Clinicians share control of complex processes in computers. They may assume a high-level role and give way for the computers to make decisions and perform appropriate actions. For example, the computer can automatically generate a laboratory order in case a certain medication has been ordered. Even though the EHR system does not directly affect the care of the patient without human involvement, this form of technology is normally complicated and risky. This is because users are unable to understand or analyze the computations, and hence, cannot effectively intervene (Weiskopf et al., 2013). For example, the clinicians may depend on computer-generated treatment and diagnosis recommendations without understanding how the development of algorithm was designed. They may also not understand that the algorithm doesn’t take into account clinical factors or certain medical conditions that are relevant to the patient (Singer, 2010).
Workarounds are normally exercises by users during the time that the systems are not sufficiently flexible to support real-life workflow patterns and clinical practice (Sittig & Hardeep, 2011). These workflows can further demoralize the patient. For example, sometimes the system cannot permit drug administration until the order has been recorded in the system by the clinician. Therefore in this case, documentation of the order can only occur after administering the drug. This could result in the drugs being administered again, which can be fatal to the patient. Also, disabling alerts because they are distracting can result in harm to the patient because the critical safety feature is not being applied when needed (Sittig & Hardeep, 2011).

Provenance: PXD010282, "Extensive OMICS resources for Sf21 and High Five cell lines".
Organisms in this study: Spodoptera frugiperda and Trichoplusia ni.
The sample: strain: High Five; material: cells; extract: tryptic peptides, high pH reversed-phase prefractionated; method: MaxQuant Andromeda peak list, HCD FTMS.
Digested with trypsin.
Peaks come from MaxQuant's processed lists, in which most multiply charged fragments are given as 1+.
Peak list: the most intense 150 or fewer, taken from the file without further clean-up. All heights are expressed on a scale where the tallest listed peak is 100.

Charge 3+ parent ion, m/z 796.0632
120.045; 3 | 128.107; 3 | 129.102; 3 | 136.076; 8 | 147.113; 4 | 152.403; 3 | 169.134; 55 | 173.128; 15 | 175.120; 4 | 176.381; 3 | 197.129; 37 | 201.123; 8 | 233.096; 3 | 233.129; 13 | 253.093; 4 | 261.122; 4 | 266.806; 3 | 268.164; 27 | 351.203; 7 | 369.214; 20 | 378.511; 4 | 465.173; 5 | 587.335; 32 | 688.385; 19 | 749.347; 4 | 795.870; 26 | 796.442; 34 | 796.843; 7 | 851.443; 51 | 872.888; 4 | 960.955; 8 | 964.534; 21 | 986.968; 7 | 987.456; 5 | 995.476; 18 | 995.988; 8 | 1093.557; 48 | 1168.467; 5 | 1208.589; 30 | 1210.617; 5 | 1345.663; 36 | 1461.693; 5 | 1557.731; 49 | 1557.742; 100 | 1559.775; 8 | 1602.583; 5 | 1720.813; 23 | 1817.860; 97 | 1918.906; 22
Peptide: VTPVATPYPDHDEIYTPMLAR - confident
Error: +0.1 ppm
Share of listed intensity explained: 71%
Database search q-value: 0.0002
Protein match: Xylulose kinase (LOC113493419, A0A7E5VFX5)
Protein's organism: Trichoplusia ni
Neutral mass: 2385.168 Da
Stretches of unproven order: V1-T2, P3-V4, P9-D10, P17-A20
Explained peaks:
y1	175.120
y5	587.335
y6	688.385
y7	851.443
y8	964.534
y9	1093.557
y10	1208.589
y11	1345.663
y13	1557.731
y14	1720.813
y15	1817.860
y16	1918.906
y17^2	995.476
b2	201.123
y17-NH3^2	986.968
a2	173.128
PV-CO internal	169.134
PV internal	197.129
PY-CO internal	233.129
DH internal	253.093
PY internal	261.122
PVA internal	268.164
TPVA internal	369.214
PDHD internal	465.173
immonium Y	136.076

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Copy and Paste